The classic history for perforated viscus is a sudden onset of severe abdominal pain.
You wanna ask about if the patient had any prior abdominal pains.
So do they have a history of having significant epigastric abdominal pain?
Or diverticulitis’ pain,
that’s classically in the left lower portion of the abdomen?
So have they had any of that kind of pain recently?
Have they ever had any kind of abdominal surgeries?
Finding out whether or not patient has that surgery on their belly
really can be helpful in trying to figure out what the underlying causes of the perforation
or potentially to make you more concern that someone could get a perforation.
And then lastly, medications.
So is your patient on a PPI?
That’s a proton pump inhibitor.
Are they on any GI related medications?
Medications that would point you in the direction
that they were having long term history of peptic ulcers.
Are they on an H2-blocker such as famotidine?
Finding out what medications the patients are on can be very helpful.
Now, for patients with the perforated viscus,
they’re gonna present with a variety of things.
So they may have fever, they may have tachycardia,
tachypnea, hypotension, and possibly even sepsis or shock.
Generally, these patients are gonna be very sick appearing.
When you have a hole in your intestines it sets off a whole bunch of inflammatory markers
and that’s what causes the patient to have all of these vital sign abnormalities.
To look very ill, to appear uncomfortable.
And then in the abdominal exam,
so early on in the course you may have focal tenderness to the area of perforation.
For example, if someone developed a hole in their stomach,
they may just be tender in the epigastric area.
Late in the course is when patients develop peritoneal signs.
These are patients who potentially maybe laying still in bed,
they might not wanna move because potentially moving may make the pain worse.
They may have diffuse tenderness of their abdomen.
Their belly may be rigid, so when you go to touch their abdominal wall,
it might feel hard almost like a board of wood.
And they may also have rebound and guarding.
So rebound tenderness is when you push down
and then when you let go the patient experience more pain.
And then guarding is when patients kind—there’s both voluntary guarding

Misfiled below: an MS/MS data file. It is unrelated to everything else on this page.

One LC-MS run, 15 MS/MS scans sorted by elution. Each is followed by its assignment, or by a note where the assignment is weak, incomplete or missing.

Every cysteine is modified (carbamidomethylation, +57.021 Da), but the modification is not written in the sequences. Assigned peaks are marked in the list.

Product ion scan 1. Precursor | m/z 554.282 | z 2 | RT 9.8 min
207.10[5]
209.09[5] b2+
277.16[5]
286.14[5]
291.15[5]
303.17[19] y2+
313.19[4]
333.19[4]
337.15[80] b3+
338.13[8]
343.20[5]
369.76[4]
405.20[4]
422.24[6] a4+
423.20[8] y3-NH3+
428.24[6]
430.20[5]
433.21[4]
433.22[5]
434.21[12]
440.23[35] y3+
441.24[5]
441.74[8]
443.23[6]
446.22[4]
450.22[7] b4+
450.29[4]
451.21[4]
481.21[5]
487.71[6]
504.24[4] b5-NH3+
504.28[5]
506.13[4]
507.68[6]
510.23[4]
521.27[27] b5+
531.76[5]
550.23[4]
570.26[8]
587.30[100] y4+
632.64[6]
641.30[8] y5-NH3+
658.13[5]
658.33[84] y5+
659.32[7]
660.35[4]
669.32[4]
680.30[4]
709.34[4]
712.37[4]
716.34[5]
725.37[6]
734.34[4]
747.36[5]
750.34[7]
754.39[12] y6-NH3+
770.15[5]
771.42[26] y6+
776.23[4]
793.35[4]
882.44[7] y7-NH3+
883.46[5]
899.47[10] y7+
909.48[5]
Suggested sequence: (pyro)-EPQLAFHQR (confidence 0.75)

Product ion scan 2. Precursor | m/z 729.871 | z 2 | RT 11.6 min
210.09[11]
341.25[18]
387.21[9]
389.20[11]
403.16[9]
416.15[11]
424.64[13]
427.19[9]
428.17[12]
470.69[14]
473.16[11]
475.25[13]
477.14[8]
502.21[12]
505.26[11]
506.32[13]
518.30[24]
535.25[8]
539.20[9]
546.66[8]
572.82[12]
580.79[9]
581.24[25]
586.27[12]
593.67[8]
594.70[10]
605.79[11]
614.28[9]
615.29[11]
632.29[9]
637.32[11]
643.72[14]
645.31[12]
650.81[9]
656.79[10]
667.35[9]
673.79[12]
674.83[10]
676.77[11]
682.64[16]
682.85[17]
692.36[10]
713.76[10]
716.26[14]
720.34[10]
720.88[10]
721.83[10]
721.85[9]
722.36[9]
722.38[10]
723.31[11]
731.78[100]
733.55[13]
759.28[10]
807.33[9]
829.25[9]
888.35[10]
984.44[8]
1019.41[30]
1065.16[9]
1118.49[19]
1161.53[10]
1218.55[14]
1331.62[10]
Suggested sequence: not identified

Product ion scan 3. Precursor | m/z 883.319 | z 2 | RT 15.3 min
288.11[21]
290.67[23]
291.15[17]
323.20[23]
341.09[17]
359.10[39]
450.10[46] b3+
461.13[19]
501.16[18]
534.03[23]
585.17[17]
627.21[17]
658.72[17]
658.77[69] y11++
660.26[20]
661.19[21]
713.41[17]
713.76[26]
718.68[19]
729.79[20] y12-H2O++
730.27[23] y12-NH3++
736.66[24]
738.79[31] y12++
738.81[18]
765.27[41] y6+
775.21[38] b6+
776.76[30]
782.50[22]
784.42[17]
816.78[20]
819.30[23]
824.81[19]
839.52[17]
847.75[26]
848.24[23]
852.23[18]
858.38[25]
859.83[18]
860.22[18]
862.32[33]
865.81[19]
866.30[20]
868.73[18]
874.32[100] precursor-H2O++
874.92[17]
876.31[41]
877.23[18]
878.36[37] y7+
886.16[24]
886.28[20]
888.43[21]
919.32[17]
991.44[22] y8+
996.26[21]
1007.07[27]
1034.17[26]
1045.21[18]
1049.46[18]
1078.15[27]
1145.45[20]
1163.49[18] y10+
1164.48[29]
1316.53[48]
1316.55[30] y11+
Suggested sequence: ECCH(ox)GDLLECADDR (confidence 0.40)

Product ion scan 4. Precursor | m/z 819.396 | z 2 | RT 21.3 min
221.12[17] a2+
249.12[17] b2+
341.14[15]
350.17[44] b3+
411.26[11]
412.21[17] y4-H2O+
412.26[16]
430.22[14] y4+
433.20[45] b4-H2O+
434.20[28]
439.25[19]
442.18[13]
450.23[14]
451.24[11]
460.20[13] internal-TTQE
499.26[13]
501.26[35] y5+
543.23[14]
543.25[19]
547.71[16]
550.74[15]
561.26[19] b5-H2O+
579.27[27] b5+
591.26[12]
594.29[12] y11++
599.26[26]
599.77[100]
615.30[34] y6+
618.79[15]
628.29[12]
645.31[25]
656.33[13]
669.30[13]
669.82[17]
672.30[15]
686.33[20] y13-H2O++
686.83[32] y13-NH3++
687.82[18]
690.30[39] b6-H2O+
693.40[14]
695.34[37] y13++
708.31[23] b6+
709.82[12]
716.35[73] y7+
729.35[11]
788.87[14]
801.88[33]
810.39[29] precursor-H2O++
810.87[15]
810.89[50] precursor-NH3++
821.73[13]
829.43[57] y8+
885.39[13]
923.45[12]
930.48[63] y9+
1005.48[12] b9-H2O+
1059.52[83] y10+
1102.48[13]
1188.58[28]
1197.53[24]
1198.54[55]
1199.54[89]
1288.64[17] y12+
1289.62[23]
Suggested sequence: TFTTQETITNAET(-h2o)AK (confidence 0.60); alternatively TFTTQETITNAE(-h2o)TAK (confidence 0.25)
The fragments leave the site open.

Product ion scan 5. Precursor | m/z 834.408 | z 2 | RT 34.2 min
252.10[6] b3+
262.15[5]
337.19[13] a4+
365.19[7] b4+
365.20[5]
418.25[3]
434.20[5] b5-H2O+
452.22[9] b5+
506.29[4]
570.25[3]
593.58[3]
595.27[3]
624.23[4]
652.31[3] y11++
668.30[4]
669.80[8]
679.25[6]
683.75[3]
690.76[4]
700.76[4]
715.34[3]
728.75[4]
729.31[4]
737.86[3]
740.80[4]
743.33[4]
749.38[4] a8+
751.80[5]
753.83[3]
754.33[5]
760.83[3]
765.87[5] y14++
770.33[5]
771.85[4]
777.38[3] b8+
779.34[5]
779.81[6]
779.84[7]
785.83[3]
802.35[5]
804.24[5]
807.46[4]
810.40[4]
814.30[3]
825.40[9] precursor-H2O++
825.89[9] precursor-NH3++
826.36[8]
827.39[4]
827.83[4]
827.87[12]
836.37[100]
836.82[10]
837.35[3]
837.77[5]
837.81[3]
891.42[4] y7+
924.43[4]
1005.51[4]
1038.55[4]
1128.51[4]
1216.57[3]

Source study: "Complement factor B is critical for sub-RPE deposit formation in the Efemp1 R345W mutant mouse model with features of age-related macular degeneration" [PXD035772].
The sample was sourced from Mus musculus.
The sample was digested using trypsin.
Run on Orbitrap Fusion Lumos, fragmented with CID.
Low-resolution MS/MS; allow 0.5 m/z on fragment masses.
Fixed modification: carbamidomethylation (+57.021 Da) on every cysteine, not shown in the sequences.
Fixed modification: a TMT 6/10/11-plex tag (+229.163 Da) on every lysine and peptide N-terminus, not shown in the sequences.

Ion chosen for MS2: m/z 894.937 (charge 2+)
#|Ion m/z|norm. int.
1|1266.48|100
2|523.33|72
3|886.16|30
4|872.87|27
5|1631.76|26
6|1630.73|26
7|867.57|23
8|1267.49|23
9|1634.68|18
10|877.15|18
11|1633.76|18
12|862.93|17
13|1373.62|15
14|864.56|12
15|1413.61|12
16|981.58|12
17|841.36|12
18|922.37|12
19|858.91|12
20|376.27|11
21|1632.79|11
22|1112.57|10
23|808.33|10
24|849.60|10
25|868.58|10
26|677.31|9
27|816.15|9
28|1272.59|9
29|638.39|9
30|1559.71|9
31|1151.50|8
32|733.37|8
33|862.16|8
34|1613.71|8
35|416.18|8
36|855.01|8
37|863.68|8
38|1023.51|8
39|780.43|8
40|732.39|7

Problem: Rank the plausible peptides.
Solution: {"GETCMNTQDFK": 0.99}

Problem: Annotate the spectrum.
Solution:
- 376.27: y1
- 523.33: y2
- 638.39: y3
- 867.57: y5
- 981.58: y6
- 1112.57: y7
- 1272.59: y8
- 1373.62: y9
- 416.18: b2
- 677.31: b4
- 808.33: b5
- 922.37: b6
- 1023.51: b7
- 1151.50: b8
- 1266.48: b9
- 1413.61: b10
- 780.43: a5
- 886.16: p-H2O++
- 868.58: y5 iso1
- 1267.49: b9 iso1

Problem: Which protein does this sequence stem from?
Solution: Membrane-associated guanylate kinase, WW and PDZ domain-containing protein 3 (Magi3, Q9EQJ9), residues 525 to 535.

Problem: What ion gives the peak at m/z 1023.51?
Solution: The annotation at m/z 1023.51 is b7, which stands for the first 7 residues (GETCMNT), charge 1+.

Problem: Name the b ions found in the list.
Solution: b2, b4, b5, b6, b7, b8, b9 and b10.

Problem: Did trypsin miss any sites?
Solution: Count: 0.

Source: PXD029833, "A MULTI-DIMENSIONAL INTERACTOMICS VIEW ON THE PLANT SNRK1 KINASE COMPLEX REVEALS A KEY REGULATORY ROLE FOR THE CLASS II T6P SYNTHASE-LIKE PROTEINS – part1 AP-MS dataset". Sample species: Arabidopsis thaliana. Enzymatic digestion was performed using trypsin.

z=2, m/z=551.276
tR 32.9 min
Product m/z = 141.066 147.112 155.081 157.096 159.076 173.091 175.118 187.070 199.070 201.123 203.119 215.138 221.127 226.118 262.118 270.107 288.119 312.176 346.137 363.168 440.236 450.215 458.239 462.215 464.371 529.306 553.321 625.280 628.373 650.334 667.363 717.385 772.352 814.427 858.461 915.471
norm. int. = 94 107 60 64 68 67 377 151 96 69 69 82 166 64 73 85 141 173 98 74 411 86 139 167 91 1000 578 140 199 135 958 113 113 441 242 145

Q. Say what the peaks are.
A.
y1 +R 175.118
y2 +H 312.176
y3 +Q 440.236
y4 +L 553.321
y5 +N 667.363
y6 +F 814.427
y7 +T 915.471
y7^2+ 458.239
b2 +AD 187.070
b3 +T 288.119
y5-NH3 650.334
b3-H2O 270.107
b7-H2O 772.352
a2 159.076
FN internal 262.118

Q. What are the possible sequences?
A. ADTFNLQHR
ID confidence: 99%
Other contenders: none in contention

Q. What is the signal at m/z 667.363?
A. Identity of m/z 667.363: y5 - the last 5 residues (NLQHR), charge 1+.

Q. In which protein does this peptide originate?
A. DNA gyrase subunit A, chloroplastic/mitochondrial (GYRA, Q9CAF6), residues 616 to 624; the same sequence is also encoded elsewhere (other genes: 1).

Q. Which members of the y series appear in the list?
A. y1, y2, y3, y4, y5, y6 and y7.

which is when a patient tries to push your hand away when you push their belly
and then involuntary guarding which is when the abdomen is more in that rigid state.
In the elderly and the immunocompromised patient may present atypically
and may present diagnostic challenges.
The reasons that they may present atypically is that maybe a delayed in presentation.
So they might not necessarily feel that initial intense pain
due to the fact that they may have altered pain proprioception,
they may not feel it in the similar way to other people
or possibly they have chronic abdominal pain
and they feel as if it’s just the worsening of their chronic abdominal pain.
They may have pain for days rather than a patient who otherwise is younger,
who will have pain for minutes or hours.
So they might present after a number of days.
And they may also have pain out of proportion to the physical exam.
So you might go ahead and feel their abdomen
and their abdomen might be reasonably benign feeling.
So it might be soft,
it might not have any clear or distinct tenderness
and that’s what we call pain out of proportion to the physical exam.
They may be reporting a lot of pain but the physical exam might not be that exciting.
And then lastly, they may have unimpressive vital signs.
So they might have relatively normal looking vital signs.
Have a very low threshold for imaging these patients.
You definitely wanna make sure that you don’t miss this diagnosis
and be sure to keep it on your differential.
So for elderly patients, immunocompromised patients,
I generally will include diabetic patients in that immunocompromised subset
because they’d might not necessarily perceive pain in the same way
that a patient without diabetes would.